UCI Faculty Has Its Own Shining Stars
In a university where the vast majority of students are occupied in some area of the biological sciences or engineering, it becomes all too easy for the average student to overlook the accomplishments made by people on the other side of Ring Road.
Allison Benis, 31, graduated from UCI Magna Cum Laude in 1996 with a B.A. in English and then as a graduate student in 1999 with an M.F.A. in creative writing.
Currently a teacher here for the 39A and 39A+ classes, Benis began writing poetry when she was 16. At the time, poetry served just as a catharsis for her emotions, an outlet that came to her naturally to her surprise. But as her talent matured, she described her writing as becoming ‘less about inspiration and more of an imperative and necessity.’
Benis has won several awards and honors, but her crowning achievement to date is winning Poets & Writers, Inc.’s first ever California Voices contest. Modeled on another contest run by a nonprofit literary organization called the Writers’ Exchange contest, this competition was aimed towards promoting emerging talent from the West Coast.
This competition was open only to writers living in California with no more than one book published in the genre in which they were competing.
Benis’ manuscript was chosen from an amazing pool of 757 entries. Obviously, with so many people vying for the same award, her victory is no small accomplishment.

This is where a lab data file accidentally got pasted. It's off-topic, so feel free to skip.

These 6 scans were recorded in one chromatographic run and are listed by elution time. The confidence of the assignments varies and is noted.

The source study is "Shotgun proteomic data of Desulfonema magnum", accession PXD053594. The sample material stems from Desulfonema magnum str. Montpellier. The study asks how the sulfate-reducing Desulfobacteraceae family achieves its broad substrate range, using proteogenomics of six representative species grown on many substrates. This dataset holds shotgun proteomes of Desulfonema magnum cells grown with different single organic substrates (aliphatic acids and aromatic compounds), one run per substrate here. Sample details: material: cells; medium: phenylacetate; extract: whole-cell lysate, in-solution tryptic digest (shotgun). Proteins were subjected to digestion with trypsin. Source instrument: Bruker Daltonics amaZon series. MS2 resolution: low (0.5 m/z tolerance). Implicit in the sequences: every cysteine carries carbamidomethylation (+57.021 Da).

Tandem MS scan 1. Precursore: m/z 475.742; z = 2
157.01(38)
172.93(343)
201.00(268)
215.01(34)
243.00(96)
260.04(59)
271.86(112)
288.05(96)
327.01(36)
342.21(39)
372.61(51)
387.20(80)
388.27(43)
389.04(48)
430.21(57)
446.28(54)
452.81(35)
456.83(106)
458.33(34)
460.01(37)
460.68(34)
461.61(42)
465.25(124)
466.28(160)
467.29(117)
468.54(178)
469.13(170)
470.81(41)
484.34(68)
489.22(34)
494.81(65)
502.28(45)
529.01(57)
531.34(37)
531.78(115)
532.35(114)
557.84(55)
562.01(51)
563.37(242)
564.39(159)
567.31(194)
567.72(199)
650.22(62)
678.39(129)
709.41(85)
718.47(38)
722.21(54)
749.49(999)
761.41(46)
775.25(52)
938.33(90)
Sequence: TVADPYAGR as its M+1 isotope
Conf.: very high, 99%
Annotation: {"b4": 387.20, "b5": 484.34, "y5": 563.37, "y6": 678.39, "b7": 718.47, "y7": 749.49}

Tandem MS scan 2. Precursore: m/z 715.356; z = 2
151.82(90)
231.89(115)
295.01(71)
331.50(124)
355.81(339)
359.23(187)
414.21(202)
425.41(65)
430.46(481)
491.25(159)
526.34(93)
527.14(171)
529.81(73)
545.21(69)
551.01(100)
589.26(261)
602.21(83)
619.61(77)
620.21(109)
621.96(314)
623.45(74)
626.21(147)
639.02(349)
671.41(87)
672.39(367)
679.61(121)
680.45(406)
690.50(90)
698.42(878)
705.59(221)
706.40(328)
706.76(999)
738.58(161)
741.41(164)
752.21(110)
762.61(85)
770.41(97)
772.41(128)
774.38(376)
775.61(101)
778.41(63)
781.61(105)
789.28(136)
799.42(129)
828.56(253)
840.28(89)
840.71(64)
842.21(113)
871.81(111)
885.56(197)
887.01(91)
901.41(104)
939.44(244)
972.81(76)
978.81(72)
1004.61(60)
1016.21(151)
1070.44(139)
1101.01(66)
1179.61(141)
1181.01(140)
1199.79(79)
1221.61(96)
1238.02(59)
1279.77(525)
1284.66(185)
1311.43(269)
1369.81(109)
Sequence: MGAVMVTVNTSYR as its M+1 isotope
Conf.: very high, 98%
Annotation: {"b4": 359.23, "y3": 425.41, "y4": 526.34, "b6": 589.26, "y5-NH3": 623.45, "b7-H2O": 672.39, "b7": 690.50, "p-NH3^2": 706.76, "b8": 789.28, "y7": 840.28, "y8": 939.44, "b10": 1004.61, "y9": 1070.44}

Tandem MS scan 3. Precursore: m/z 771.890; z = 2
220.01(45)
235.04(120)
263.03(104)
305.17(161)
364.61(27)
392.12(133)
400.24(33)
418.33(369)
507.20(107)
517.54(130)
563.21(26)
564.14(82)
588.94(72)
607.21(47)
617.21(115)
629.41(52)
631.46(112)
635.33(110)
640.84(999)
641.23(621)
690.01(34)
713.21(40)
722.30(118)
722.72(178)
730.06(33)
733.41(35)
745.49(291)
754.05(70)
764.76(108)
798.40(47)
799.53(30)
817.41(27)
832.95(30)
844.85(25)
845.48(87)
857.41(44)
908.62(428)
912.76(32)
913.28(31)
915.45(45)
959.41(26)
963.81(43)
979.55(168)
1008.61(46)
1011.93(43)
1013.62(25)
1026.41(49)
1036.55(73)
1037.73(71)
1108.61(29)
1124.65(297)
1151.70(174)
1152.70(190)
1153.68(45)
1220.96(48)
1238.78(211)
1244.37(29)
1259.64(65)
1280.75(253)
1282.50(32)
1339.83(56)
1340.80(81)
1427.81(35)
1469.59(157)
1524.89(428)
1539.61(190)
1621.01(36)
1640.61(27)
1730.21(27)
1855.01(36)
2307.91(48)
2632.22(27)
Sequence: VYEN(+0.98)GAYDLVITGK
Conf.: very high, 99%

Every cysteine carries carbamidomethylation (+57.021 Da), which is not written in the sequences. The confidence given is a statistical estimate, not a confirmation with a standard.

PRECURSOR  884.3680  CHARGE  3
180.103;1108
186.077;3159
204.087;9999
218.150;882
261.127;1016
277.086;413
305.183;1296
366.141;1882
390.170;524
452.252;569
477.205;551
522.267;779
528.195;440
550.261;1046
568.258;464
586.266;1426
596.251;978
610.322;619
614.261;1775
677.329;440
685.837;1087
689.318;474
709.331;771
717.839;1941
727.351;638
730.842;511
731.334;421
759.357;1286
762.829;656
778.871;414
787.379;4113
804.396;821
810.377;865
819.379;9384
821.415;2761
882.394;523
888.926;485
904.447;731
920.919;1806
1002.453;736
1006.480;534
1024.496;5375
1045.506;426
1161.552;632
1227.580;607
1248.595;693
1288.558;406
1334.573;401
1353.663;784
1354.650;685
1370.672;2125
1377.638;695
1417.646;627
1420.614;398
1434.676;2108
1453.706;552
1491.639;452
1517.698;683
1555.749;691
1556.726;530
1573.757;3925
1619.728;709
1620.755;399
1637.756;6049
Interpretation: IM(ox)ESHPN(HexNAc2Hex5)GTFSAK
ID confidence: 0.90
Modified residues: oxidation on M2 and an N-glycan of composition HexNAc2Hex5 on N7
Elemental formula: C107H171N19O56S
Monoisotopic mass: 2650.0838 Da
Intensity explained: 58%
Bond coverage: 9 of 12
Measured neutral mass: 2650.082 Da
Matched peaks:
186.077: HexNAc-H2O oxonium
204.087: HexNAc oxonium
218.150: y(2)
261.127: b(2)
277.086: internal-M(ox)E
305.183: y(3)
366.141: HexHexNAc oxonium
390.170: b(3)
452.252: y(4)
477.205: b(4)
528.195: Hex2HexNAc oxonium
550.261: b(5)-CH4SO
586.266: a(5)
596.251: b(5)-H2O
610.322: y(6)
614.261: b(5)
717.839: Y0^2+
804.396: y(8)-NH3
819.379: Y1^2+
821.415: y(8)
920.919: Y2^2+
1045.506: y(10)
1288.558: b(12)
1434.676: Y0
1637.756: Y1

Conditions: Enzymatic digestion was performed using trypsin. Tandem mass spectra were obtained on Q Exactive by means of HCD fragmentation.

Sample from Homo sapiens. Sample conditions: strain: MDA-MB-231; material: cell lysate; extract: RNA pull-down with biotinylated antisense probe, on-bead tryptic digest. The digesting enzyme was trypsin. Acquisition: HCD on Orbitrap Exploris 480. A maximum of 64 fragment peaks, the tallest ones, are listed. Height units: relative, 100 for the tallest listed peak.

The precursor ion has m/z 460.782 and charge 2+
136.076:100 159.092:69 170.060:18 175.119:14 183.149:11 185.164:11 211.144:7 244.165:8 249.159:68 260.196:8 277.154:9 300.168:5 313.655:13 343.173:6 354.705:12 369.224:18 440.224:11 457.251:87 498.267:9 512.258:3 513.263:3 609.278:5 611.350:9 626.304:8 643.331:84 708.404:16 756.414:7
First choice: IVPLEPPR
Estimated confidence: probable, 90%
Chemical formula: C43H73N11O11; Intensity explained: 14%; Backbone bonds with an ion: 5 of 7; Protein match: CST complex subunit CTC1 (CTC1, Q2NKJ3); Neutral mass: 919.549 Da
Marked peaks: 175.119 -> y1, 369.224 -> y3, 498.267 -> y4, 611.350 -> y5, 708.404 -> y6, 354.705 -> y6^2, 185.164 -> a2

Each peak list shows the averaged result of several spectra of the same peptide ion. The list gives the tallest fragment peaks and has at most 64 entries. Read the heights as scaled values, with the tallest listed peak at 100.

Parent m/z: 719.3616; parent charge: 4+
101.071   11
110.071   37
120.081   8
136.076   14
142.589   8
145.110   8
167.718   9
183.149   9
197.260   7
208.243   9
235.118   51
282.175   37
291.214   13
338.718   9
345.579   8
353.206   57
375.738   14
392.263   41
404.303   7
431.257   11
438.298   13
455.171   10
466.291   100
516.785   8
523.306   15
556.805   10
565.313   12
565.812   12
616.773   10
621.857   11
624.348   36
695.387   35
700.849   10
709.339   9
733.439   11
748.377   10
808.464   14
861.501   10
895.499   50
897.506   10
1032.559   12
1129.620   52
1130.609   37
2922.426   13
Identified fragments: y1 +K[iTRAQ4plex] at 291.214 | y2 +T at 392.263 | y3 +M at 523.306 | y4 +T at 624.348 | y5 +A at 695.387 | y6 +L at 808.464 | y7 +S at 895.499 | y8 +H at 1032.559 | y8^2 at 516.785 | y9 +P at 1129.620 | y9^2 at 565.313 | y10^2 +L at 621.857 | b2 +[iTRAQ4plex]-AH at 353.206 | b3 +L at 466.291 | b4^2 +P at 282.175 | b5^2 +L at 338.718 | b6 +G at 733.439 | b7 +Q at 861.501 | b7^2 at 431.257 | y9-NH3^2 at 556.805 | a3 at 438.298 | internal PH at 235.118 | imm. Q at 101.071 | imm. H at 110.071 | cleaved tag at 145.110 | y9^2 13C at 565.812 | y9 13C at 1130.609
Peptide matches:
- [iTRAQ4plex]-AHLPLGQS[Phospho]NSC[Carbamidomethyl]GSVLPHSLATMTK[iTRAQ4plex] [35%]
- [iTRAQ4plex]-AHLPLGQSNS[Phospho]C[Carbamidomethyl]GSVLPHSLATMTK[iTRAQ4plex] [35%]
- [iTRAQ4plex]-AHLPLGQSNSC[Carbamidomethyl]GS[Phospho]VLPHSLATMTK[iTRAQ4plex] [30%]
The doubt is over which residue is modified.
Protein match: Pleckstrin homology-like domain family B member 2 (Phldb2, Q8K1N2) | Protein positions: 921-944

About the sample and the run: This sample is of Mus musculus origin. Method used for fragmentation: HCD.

The awards for this contest include an all-expenses-paid trip to New York in the spring where she will meet with her wish list group of publishers, established writers and literary organizations where she will receive advice and, hopefully, a publishing deal to have her book out within the next year. This is a dream come true for any writer at such a crucial point in her career.
Her winning manuscript entitled ‘Curtainfall’ was originally inspired by a postcard of a Degas painting that Benis found in London.
‘[The painting was] red and orange and very different from any of my normal experiences with Degas’, like his dancers.’
It inspired her to write the first in a series of prose poems that formed her 10-page entry manuscript.
‘Since it worked for me once, I decided to try it again with another Degas piece, and it worked again. I decided to just keep going with it until it burned out, but it didn’t until I had an entire manuscript.’
Her continued inspiration from the Degas pieces led her to write through the eyes of a small child abandoned by her mother.
‘[The paintings] gave me access to write about my own mother in ways that I never could before.’
Benis’ poetry has been lauded by many, including Poets & Writers Program associate Cheryl Klein, who describes Benis’ work as ‘beautiful and precise with a lot of imagination in it